A mandatory two-year preliminary study program, plus regular continuing courses put Israel's government-licensed guides in a superior class. Guides and guided tours are available in all of the world's major languages, as well those from many Eastern European, African and Far Eastern countries.
No special inoculations are required for entering Israel. Visitors are urged to bring sufficient quantities of any medications which they take regularly. Anyone requiring unexpected medical attention, however, can be assured that the level of medicine practiced in Israel, as well as the facilities available, rank with the very best in Europe or the United States.
Israel's hotels offer the visitor superior levels of comfort and convenience. Whether affiliated with renowned international chains or domestically operated, all offer well-appointed guest rooms, and excellent banqueting and conference facilities.
There is nothing in flavor or style that distinguishes kosher food from any other. Kosher food is simply any food which complies with Jewish dietary laws. These are observed by Israel's hotels and some restaurants. Basically the laws require that meat and dairy foods not be served at the same meal, and they forbid the serving of pork or shellfish. What is certain is that the many talented chefs in the hotels and restaurants serve up delicious meals, and substitutes created for dairy products assure that nothing is lacking from any menu.
Israel's official languages are Hebrew and Arabic, with English spoken by most of the population. A myriad of other languages including French, Russian, Spanish, Portuguese and Amharit are widely spoken or heard on the streets of Israel.
Israel's mandate guarantees total freedom of religion and free access to holy places of worship for followers of Judaism, Christianity and Islam. Each religion has autonomy over its holy places and houses of worship, and establishes the hours and rules of conduct for visiting them. Visitors are expected to demonstrate respect and dress modestly at religious sites.
The Jewish "shabbat", observed from Friday evening until Saturday evening, governs many activities in hotels and some public places. Special events in Jerusalem and Tel Aviv hotels should therefore, not be planned for Friday evenings or Saturday during the day. Hotels continue to function normally and all non-kosher restaurants remain open throughout. Some sites are closed on Friday afternoon and Saturday. Restrictions on the rental and use of conference equipment apply on the Sabbath and on and Jewish holidays. Similarly, Moslem sites are closed on Friday, the Moslem Sabbath, and Christian sites on Sunday.
There are a number of genuinely good buys to be made in Israel, where trade and tariff agreements with many countries eliminate customs duties. Purchases most favored by visitors include jewelry--the diamond and precious gemstone industry is one of the worlds most actively traded-- leather accessories and furs, religious articles, works of art, registered antiques and antiquities, carpets, and fashion items, particularly beach wear.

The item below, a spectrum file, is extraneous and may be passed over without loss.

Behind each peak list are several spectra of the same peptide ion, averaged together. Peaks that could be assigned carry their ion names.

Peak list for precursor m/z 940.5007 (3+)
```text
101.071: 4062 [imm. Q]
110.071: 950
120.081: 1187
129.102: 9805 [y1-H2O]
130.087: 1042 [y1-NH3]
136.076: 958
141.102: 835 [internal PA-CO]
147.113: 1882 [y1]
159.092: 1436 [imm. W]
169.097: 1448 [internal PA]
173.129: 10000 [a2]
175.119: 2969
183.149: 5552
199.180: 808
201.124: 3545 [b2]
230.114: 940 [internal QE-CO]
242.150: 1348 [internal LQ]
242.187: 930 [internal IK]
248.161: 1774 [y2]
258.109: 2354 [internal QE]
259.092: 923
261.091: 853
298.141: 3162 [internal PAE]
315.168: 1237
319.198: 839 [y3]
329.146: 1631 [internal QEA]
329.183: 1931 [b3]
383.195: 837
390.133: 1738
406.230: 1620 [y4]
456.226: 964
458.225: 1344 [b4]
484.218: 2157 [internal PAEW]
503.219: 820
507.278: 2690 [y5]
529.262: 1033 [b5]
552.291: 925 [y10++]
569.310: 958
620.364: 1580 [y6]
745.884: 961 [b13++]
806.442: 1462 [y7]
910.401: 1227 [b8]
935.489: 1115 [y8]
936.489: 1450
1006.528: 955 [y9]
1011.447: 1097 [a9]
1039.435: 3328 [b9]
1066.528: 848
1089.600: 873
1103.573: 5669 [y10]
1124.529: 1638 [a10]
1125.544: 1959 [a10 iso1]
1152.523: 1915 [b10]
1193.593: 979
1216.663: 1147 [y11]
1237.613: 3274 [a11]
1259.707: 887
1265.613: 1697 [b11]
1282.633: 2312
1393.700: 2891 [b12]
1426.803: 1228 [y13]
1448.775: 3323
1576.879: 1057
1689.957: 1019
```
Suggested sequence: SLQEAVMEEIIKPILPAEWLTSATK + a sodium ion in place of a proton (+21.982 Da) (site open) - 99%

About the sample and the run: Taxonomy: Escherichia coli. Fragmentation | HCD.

An advanced telecommunications infrastructure permits convenient and easily accessible international telephone communications. All hotel rooms have telephones for domestic and international calling, including credit card calls. Public telephones using "telecards" are found on virtually every corner, as are kiosks selling the cards. Rental cellular phones are also readily available.
Israel is in the European Standard Time zone; 2 hours ahead of Greenwich Mean Time and seven hours ahead of US Eastern Standard time. Daylight- saving time is observed from late March through the end of August.
No tip is expected for taxi rides; a 10% tip in restaurants is considered "correct", with 15% or 20% given for superior service. Convention dictates that you tip your tour guide and coach driver at the end of your visit. Hotel rates include a service charge, though tips are usually given to porters, maids, waiters and front desk staff.
BY BUS:Israel boasts two main providers of bus transportation; each maintains fleets of buses for both citywide and nationwide travel. For citywide travel, tickets may be purchased singly or in blocks; for a long stay, a monthly bus pass might be a good idea. If you plan to travel across Israel, modern, air-conditioned touring coaches provide comfortable transportation to all points. Tickets may be purchased in advance at the bus terminal or from the bus driver. Information about destinations and schedules is usually posted in both English and Hebrew. BY TRAIN: Israel's Rail Service is a lifesaver for commuters and travellers along the coast, from Nahariya to Ashdod. South of Ashdod, the service veers inland and continues south to it's final destination of Beer Sheva. The trains are, at this writing, definitely the most comfortable way to travel--fast, quiet, and air-conditioned, with comfortable, assigned seating and soft drinks or snacks available on board. Train stations are well-appointed, with tickets available from computerized vending machines (your choice of Hebrew or English) that accept cash and credit cards.